What about the limitations of the Manufactured Housing Program? Specifically, that this entire program excludes relocated homes! If you sit down and talk to most building code officials and similar government regulators and tell them that HUD has this wonderful oversight program, but the program ends with the completion of the sale to the first purchaser, they would be shocked! There are a few states that have specific requirements for relocated manufactured homes, but most do not.

What about the states and local governments that just don’t understand the Manufactured Housing Standards? If you read over the NJ rule, it is obvious that they are assuming that certain things will be covered under the HUD Installation Program, but that in reality several issues will not addressed. Issues such as the connection to utilities, set back requirements, soil issues, add-ons, and not to mention the obvious issues like carbon monoxide alarms.

I think it is time that the folks at HUD and the Manufactured Housing Consensus Committee start thinking outside the box. Maybe establishing guidance for handling relocated manufactured homes! And while we are stepping outside of the box, how about some guidance for local code enforcers and zoning officers? I know things like this are not required under the current regulations, but they aren’t prohibited either. I guess it boils down to who the program is intended to benefit? Is it the residents of new and relocated manufactured homes or is it the manufactured home industry.

If this program is intended to solely benefit the industry, then I can’t blame New Jersey for ending their program. But if the program intends to protect the residents of all manufactured homes, both new and relocated, maybe we should be looking at new ways to improve the state/federal relationship.

Federal Government Shutdown and Manufactured Home Installers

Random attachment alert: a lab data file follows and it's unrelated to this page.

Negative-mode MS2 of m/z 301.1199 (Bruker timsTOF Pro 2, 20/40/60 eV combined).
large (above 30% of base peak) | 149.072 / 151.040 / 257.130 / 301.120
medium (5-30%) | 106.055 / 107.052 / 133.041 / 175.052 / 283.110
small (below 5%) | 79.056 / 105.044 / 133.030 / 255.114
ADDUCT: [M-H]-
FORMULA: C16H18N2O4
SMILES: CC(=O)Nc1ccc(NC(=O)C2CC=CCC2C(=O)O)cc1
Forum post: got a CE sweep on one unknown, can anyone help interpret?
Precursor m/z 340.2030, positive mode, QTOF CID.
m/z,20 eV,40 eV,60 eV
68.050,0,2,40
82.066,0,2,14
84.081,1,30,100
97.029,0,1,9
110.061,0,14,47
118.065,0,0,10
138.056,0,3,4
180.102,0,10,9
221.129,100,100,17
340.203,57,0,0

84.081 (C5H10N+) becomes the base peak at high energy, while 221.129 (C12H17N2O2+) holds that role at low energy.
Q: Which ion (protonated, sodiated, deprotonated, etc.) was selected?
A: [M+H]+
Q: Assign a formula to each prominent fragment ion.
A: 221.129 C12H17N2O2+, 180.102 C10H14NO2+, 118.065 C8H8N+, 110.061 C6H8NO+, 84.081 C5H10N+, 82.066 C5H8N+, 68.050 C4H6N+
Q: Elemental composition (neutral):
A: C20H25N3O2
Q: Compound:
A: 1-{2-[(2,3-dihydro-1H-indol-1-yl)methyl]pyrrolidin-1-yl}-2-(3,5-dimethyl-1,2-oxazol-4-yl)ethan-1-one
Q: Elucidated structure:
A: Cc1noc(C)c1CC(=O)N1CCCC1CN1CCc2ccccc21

I have received a few emails recently asking how the shutdown of the federal government (most notably HUD) impacts the roles and responsibilities of manufactured home installers and retailers operating in states where HUD oversees the installation program.

I think it is important to know that the daily activities required by the Manufactured Housing Installation Program (24 CFR 3285 & 3286) are carried out by SEBA who is under contract with HUD. So, we can assume that SEBA is still at work processing HUD 305, 306, 307 and 309 forms and performing other related activities.

Currently the biggest impact is the issuing of installer licenses. While SEBA continues to process the forms for installer license applications, the folks at HUD issue the actual license. So, don’t expect your license to be renewed or any new licensees issued until the shutdown impasse is resolved.  

Until the federal government reopens, installer licenses are not being issued.

Regarding the reporting that is required for new manufactured homes sold and installed, (forms 305, 306 & 309) my advice is that retailers and installers should continue to conduct business just as before. Keep submitting the forms within the required time frames and keep good records! The processing of these forms is conducted by SEBA, who is currently working as usual.

Eventually, all federal government contractors will want to be paid and there could be further impact should things drag on much longer.